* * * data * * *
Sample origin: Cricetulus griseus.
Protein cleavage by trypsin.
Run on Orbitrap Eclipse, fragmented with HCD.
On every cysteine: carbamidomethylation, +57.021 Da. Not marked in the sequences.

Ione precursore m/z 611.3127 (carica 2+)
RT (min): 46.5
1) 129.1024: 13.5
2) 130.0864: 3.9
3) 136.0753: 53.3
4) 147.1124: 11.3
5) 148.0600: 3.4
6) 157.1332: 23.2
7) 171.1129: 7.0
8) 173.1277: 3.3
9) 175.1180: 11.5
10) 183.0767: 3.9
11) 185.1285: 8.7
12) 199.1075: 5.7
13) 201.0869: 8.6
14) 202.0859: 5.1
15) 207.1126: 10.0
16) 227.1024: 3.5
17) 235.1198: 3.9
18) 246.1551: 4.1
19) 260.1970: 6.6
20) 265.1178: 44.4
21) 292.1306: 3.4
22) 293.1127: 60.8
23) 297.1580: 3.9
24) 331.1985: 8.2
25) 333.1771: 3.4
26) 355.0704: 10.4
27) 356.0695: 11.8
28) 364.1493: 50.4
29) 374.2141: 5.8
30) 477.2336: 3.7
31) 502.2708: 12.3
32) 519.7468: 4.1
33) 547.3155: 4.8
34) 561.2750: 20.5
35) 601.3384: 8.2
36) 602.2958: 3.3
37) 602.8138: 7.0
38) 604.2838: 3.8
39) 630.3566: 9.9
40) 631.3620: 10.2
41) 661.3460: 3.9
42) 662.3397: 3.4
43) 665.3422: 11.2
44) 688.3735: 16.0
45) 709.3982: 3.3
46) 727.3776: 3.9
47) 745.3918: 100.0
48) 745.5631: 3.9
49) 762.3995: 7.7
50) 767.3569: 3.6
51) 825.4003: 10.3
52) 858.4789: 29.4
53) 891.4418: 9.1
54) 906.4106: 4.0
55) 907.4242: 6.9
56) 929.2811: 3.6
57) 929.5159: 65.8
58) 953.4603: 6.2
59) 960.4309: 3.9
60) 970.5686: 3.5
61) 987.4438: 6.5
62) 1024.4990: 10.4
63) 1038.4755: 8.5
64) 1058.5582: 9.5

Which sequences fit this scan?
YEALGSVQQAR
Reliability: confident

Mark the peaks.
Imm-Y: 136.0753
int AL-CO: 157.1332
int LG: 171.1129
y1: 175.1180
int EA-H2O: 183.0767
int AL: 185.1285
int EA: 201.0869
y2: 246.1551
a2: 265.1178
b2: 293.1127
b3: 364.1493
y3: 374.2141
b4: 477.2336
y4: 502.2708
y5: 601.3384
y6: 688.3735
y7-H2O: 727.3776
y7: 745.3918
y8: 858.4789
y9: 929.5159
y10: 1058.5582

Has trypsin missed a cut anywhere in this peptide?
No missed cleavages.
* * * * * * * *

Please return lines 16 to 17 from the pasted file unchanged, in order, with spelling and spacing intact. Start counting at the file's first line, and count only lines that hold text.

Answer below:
10) 183.0767: 3.9
11) 185.1285: 8.7